NASA’s Mars Curiosity Rover has sent down a constant stream of images from the Red Planet. Ever since it landed on August 8th, 2012, it’s spent every spare moment snapping selfies, panoramas and surveillance footage, and send...
NASA’s Mars Curiosity Rover has sent down a constant stream of images from the Red Planet. Ever since it landed on August 8th, 2012, it’s spent every spare moment snapping selfies, panoramas and surveillance footage, and sending it back home from between 33.9 and 250 million miles away (depending on the relative positions of Mars and Earth).
The majority of Curiosity’s photos that get picked up by the press are taken by the Mars Hand Lens Imager and Mastcam, but Curiosity is actually taking pictures each and every day. Equipped with Front Avoidance Hazard Cameras or “Hazcams,” the rover has been snapping black-and-white images ever since it landed, and one YouTuber has decided to stitch all of those images into a time-lapse.
YouTube user Karl Sanford recently published a video that takes every RAW photo Curiosity’s front left Hazcam has snapped and sent down between Sol 0 (August 8th, 2012) and Sol 281 (May 21st, 2013) and put them together into a time-lapse that lets you follow Curiosity’s journey across Mars thus far.
The images are all black-and-white, but the quality is there and it’s pretty cool getting to watch Curiosity move, dig, sample and otherwise “rove” across the god or war’s planet. If you pay close attention, you can even see when the rover reaches Mount Sharp.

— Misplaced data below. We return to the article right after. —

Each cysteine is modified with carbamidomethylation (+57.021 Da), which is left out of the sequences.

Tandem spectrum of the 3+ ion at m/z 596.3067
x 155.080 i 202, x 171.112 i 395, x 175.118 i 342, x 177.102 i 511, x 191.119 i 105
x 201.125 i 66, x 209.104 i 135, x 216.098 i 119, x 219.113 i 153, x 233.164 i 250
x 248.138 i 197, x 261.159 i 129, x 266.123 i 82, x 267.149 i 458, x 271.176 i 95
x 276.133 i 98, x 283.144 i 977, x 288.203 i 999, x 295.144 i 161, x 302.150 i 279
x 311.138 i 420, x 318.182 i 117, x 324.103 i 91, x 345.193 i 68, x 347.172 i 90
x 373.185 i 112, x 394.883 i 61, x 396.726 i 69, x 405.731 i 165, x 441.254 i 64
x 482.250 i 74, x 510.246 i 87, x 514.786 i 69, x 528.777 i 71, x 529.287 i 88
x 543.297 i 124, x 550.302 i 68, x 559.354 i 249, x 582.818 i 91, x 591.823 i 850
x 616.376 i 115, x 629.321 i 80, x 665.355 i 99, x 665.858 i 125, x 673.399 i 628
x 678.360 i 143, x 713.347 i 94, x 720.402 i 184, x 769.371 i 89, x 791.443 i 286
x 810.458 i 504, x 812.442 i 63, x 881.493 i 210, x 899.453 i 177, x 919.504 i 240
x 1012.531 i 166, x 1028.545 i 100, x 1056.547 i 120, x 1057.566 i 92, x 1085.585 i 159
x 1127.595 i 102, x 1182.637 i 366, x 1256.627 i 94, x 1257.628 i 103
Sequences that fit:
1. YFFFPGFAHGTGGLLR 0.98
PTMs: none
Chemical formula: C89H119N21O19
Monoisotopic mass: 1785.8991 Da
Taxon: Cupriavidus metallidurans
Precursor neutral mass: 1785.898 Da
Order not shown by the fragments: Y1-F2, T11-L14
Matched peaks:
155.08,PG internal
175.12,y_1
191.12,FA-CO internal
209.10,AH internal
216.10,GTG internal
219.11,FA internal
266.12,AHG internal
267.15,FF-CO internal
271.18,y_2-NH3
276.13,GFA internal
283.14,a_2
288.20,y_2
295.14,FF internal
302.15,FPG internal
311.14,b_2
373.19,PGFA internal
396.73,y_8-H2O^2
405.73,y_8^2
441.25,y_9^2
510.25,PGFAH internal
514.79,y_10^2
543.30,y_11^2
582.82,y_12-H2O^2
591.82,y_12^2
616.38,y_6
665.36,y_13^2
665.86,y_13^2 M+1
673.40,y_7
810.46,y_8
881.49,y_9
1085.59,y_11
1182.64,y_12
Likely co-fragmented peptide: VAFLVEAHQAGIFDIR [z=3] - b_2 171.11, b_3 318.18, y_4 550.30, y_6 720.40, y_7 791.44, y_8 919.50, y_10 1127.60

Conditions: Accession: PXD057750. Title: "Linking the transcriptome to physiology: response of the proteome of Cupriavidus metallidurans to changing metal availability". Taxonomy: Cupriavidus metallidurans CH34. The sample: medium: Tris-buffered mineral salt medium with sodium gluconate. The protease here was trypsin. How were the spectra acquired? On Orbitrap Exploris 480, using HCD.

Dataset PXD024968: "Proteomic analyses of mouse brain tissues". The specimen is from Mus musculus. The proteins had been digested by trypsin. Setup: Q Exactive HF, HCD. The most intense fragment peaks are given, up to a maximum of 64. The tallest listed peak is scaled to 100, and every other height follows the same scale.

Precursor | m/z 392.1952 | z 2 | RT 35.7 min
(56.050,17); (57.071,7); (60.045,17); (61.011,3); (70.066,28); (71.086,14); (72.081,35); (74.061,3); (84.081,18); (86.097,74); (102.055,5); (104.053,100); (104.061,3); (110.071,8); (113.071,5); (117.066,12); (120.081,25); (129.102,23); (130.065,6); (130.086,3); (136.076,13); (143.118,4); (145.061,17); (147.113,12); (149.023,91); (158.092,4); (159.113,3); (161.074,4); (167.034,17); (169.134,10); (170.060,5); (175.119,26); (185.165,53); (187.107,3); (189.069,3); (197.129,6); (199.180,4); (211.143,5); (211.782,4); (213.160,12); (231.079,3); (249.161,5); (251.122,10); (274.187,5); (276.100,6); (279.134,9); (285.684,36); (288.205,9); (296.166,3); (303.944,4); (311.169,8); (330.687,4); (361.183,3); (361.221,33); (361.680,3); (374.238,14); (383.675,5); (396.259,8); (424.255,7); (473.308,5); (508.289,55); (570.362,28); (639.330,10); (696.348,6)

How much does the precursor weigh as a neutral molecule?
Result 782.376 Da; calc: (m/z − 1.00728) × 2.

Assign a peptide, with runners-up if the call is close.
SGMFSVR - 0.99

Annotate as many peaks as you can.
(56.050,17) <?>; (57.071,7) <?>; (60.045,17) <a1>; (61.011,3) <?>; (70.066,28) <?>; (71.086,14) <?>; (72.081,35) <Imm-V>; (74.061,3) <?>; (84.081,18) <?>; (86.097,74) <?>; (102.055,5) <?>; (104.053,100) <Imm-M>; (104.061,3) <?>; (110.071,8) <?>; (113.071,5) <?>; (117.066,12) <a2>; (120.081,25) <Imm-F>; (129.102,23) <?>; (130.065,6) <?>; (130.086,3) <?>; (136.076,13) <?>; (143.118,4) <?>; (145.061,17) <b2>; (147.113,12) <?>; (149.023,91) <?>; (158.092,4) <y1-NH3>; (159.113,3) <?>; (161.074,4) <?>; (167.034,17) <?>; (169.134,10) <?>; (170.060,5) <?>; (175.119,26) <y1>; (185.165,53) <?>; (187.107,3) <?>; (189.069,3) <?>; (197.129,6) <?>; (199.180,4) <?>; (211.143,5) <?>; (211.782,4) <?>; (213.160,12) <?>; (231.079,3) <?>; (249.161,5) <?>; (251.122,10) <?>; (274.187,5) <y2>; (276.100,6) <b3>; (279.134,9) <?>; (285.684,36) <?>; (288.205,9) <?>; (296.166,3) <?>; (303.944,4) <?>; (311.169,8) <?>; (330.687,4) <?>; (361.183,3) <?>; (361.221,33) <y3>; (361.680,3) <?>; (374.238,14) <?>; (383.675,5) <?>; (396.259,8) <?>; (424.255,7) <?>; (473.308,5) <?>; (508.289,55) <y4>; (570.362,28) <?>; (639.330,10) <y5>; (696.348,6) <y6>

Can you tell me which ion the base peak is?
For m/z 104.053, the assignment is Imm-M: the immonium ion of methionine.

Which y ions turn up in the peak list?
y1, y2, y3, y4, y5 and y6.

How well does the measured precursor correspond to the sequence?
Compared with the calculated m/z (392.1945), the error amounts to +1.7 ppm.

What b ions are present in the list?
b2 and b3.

You’ll notice that a few parts of the video are choppier than others. Apparently, this is because beaming back photos from Mars isn’t exactly easy:
Curiosity sends back raw images for current and prior Sols based on commands sent by the mission team. The rover uses orbiters to relay back a lot of its data, and maximizes each opportunity when they pass by overhead. Curiosity stores any data not transmitted onboard. The rover will send back this data on later Sols
This means that as time goes on and more data is sent, we may eventually have a smooth time-lapse that follows Curiosity around Mars — showing us exactly what the rover saw, in the order the rover saw it. Who knows, maybe the general public will be able to find/see something NASA missed … it has happened before.
To see more RAW photos from any of the Rover’s cameras or find out if any more photos for any particular Sol have been sent back since the video went up, head over to NASA’s Mars Science Laboratory website here.